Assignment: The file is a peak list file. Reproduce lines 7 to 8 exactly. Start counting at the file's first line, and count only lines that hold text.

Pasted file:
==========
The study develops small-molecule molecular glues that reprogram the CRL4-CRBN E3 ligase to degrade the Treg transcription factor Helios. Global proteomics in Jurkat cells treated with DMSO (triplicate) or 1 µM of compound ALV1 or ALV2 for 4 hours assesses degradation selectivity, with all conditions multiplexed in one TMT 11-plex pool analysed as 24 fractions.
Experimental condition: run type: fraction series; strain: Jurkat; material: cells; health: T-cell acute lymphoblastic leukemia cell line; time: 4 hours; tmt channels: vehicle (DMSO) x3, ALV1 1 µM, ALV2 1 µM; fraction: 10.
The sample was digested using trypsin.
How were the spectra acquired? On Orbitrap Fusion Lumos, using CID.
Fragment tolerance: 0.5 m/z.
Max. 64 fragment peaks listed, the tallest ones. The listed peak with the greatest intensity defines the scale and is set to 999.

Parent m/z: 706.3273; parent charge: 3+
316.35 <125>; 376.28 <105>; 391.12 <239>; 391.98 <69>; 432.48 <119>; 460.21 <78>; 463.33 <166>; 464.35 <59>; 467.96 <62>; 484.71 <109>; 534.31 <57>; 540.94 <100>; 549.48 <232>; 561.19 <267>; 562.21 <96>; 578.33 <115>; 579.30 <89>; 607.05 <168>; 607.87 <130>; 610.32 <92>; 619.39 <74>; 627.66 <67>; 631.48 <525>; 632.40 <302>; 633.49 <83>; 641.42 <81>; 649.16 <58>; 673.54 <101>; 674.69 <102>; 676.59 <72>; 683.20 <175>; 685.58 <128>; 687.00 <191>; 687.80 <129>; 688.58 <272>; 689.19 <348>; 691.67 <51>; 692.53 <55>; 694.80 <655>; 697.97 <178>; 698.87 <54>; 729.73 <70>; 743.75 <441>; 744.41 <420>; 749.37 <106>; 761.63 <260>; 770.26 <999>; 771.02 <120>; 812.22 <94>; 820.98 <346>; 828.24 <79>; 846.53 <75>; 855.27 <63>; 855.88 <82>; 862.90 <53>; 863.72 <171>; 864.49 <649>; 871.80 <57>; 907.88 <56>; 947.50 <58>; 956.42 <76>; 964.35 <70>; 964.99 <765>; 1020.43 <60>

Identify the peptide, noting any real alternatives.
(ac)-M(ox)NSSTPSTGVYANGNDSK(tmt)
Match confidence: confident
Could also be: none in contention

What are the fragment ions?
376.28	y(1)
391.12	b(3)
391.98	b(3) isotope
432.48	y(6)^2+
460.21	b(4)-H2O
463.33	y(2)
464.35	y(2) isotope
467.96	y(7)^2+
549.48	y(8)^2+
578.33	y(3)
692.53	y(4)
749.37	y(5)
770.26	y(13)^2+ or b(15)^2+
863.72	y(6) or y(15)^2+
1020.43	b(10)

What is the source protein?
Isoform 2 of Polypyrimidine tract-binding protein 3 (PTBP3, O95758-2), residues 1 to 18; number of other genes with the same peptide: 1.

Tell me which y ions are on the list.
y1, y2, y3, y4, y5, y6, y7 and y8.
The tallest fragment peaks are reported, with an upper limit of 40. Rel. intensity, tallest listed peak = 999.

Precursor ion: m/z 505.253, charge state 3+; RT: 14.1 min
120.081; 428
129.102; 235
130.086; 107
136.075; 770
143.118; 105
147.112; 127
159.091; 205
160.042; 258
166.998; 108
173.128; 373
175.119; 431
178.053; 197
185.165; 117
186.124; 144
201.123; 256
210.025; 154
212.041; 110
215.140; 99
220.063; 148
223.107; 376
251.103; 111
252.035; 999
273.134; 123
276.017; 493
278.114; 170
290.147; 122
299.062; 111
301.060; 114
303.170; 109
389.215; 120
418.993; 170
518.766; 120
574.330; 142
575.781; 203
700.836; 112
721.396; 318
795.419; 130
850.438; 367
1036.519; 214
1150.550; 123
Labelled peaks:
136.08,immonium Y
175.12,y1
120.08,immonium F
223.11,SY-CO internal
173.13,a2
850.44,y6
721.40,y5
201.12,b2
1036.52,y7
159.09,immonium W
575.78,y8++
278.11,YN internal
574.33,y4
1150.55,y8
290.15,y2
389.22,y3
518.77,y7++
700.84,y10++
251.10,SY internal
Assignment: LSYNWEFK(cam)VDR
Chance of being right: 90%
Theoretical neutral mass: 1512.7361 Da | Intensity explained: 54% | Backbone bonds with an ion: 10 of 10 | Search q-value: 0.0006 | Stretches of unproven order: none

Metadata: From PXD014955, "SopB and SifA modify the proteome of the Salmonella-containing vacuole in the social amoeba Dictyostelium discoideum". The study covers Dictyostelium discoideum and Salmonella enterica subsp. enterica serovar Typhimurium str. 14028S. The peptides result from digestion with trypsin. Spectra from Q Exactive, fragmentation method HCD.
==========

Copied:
Parent m/z: 706.3273; parent charge: 3+
316.35 <125>; 376.28 <105>; 391.12 <239>; 391.98 <69>; 432.48 <119>; 460.21 <78>; 463.33 <166>; 464.35 <59>; 467.96 <62>; 484.71 <109>; 534.31 <57>; 540.94 <100>; 549.48 <232>; 561.19 <267>; 562.21 <96>; 578.33 <115>; 579.30 <89>; 607.05 <168>; 607.87 <130>; 610.32 <92>; 619.39 <74>; 627.66 <67>; 631.48 <525>; 632.40 <302>; 633.49 <83>; 641.42 <81>; 649.16 <58>; 673.54 <101>; 674.69 <102>; 676.59 <72>; 683.20 <175>; 685.58 <128>; 687.00 <191>; 687.80 <129>; 688.58 <272>; 689.19 <348>; 691.67 <51>; 692.53 <55>; 694.80 <655>; 697.97 <178>; 698.87 <54>; 729.73 <70>; 743.75 <441>; 744.41 <420>; 749.37 <106>; 761.63 <260>; 770.26 <999>; 771.02 <120>; 812.22 <94>; 820.98 <346>; 828.24 <79>; 846.53 <75>; 855.27 <63>; 855.88 <82>; 862.90 <53>; 863.72 <171>; 864.49 <649>; 871.80 <57>; 907.88 <56>; 947.50 <58>; 956.42 <76>; 964.35 <70>; 964.99 <765>; 1020.43 <60>